Edward Kmett ekmett at
Sun Apr 25 00:20:40 UTC 2021

I speak to much this same point in this old stack overflow response, though
to exactly the opposite conclusion, and to exactly the opposite pet peeve.

Let me see if I can try to explain why I think reasonable people can
disagree here and why I ultimately adopted the "wrong" vocabulary from your

To be explicit:

Viewing a type as a space, 'reify' in the reflection library takes some
space 'a' and splits it into individual fibers for each term in 'a',
finding the appropriate one and handing it back to you as a fresh type 's'
that captures just that singular value. The result is significantly less
abstract, as we gained detail on the type, now every point in the original
space 'a' is a new space. At the type level the fresh 's' in s `Reifies` a
now concretely names exactly one inhabitant of 'a'.

On the flip side, 'reflect' in the reflection library forgets this finer
fibration / structure on space, losing the information about which fiber
the answer came from, being forgetful is precisely the justification of it
being the 'reflect' half of the reify -| reflect pairing.

I confess I don't necessarily anticipate this changing your mind but it was
not chosen blindly, reflect is the forgetful mapping here, reification is
free and left adjoint to it, at least in the context of
reflection-the-library, *where a quantifier is being injected to track the
particular member*.

This gets more muddled when you remove the quantifier, like here, now
everything becomes the same size, nothing is being forgotten when you use
"magicDict" to transform 5 :: Natural into dictionary for KnownNat (5 ::
Nat) or use the single member of the dictionary to get your value back. If
anything it goes the other way, because you _could_ evilly produce a
dictionary from 6 :: Natural and nothing but your conscience stops you. But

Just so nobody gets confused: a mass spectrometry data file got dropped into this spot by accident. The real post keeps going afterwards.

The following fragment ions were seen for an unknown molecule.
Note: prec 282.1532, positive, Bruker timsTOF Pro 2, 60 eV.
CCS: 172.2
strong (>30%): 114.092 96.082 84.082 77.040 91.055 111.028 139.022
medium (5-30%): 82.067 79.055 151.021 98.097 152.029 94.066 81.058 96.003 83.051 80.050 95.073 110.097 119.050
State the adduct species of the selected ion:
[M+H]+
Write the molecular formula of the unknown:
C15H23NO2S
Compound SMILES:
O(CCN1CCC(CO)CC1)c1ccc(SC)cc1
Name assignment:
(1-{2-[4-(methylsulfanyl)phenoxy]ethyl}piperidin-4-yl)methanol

when used in a way that doesn't violate coherence of instance resolution,
no finer fibration was introduced, reflect isn't forgetful, neither is
reify, you produce singleton instances in a thin category from singleton
types. In that framework, really neither term seems fully appropriate here
-- or rather both do depending on your chosen perspective. This is where I
believe the religious wars about which is concrete and which is abstract
start up, because both uses satisfy that definition in this narrow case of
isomorphism, no information is lost on either end.

It is only when you actually introduce a quantifier to ensure 's' is fresh
(as it is used in the reflection library to ensure this doesn't compromise
instance resolution safety in general) that there is a bias introduced and
'reflect' forgets this hallucinated structure, finally forcing a
'handedness' on the terminology to use.

I do not feel that I chose the vocabulary without due consideration of the
precise meaning of the words used.


On Thu, Apr 22, 2021 at 11:16 PM Spiwack, Arnaud <arnaud.spiwack at>

> While I do value consistency, let me pet-peeve for a minute here (sorry in
> advance Edward for the rant). The word “reify” comes from the latin “res”,
> which means object/thing. It should always mean something along the line of
> “making more concrete”. In normalisation by evaluation, for instance, you
> reify a semantic value as syntax (an object of the language of study), and
> you reflect values of the language into the semantic domain.
> To me, the reflection library uses the terms inconsistently. For instance
> you have the type ReifiedMonoid for the concrete type representing a
> monoid instance. This is, in my opinion, the right terminology. However, a
> ReifiedMonoid should be the product of reification, but in the reflection
> library it actually gets reify-d further. This doesn’t seem to work at
> the grammar level. I contend that the function should have been reflect
> all along: you reflect a concrete dictionary object into the nebulous,
> untouchable world of type class instances.
> It’s probably too late to fix the reflection library, hence me never
> complaining about it (in public :-) ). But I vote we don’t perpetuate this
> situation, and still call the function reflectDict.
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